AFTER the contracts of half of its manpower were not renewed earlier this month, Cebu City’s traffic office said it will be a challenge to meet the traffic situation during the Sinulog Grand Parade and Ritual Showdown on Sunday, Jan. 21, 2024.
Raquel Arce, head of the Cebu City Transportation Office (CCTO), said this given the scale of the festival, where hundreds of thousands of tourists and devotees flock to the city even days prior to the Sinulog day for both religious and
Arce said currently, there are only 300 traffic enforcers left from the original number last year, which was at around 600 officers.
“There is really a great effect, but what I keep on telling them, those that still have jobs that ‘you are lucky that you are still here’ because you are performing well, so they should double their performance,” she said.
Last August 2023, Alfredo Loresto, CCTO operations head, hinted that there will be a traffic management problem, if the number of traffic enforcers then which to him, was already “not enough” will be slashed.
He said it could hamper the daily traffic management operations in the city.
This after Mayor Michael Rama announced during the flag raising ceremony on Aug. 14, 2023, that he plans to trim down the number of Cebu City Hall employees from 9,000 to 3,000 before his term ends in 2025.
Arce said as an “intervention,” they have partnered with universities in Cebu to enlist criminology students as traffic force multipliers, who will receive credits as part of their internship programs.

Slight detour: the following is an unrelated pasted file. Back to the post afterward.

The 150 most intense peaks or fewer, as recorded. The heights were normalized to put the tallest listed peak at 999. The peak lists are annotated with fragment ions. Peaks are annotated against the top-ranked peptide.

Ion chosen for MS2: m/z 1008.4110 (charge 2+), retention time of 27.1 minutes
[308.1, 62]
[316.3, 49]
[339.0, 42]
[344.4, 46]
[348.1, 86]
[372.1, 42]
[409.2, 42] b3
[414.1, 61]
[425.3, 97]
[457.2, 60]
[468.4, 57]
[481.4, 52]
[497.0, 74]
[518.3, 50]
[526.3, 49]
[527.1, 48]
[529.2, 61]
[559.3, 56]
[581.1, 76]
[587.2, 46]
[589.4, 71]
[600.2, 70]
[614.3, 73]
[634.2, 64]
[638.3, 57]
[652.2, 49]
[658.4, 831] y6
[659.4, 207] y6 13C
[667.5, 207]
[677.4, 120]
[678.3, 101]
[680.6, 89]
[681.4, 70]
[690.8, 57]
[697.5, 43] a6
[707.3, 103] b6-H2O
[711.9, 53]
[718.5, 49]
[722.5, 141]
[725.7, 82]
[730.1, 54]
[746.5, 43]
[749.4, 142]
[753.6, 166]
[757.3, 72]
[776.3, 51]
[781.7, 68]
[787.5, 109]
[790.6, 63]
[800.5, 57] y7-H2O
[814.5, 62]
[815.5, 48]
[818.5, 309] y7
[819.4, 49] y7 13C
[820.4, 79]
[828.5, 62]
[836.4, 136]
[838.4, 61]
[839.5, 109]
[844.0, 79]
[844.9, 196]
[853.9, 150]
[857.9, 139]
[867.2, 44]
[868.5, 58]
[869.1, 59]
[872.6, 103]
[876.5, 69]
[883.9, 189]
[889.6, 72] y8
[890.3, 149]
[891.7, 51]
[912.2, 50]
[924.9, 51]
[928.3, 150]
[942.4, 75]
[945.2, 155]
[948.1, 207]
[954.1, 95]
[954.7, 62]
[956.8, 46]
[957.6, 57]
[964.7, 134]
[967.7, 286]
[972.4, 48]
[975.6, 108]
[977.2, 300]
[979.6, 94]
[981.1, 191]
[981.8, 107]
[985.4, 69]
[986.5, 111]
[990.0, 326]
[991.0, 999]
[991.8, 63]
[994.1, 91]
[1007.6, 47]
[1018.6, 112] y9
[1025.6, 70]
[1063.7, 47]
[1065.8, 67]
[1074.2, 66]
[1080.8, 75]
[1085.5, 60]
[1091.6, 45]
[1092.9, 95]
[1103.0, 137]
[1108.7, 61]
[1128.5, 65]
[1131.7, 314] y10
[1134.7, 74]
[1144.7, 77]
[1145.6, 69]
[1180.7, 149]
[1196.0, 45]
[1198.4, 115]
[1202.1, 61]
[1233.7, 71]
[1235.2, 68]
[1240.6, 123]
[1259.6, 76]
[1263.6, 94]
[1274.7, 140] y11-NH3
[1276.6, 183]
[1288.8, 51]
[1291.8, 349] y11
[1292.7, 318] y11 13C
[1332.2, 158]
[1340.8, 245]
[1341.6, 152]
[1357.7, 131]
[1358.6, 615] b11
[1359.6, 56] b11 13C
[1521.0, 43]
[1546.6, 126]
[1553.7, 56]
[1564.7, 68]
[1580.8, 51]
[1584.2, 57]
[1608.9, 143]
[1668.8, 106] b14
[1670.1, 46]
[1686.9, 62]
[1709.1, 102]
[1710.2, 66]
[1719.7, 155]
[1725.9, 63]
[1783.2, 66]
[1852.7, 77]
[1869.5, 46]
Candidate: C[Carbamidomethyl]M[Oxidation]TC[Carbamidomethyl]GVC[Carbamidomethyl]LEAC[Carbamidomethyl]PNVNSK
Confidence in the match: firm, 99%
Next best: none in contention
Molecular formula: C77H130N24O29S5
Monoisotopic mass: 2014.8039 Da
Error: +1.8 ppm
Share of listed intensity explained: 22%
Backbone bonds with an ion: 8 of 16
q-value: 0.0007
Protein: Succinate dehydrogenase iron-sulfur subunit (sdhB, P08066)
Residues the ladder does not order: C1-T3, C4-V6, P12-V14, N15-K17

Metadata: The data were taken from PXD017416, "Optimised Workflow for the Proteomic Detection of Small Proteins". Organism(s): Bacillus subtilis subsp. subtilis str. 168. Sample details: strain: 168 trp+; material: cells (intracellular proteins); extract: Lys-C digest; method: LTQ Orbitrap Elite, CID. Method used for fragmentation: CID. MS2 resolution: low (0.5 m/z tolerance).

She said so far, approximately 100 criminology students from the University of the Visayas have committed to assisting CCTO in managing traffic. Meanwhile, the University of Cebu will also participate; however, she has yet to determine the total number of interns.
“They are really needed. You know the attitude of our motorists; if they do not see any traffic enforcers, they will likely violate traffic laws,” she said.
Arce said the students will be of great help to them given the challenge of a reduced number of traffic enforcers. While they cannot issue citation tickets to violators, they will partner with CCTO employees.
Each traffic enforcer deployed in the field will be paired with five student interns, said Arce.
“They already know what to do,” she said, adding that most of the students have had previous experience in traffic management and directional control.
Arce said aside from certificates issued in exchange for grades, the students will get meals throughout the day and complimentary shirts that will serve as their uniforms.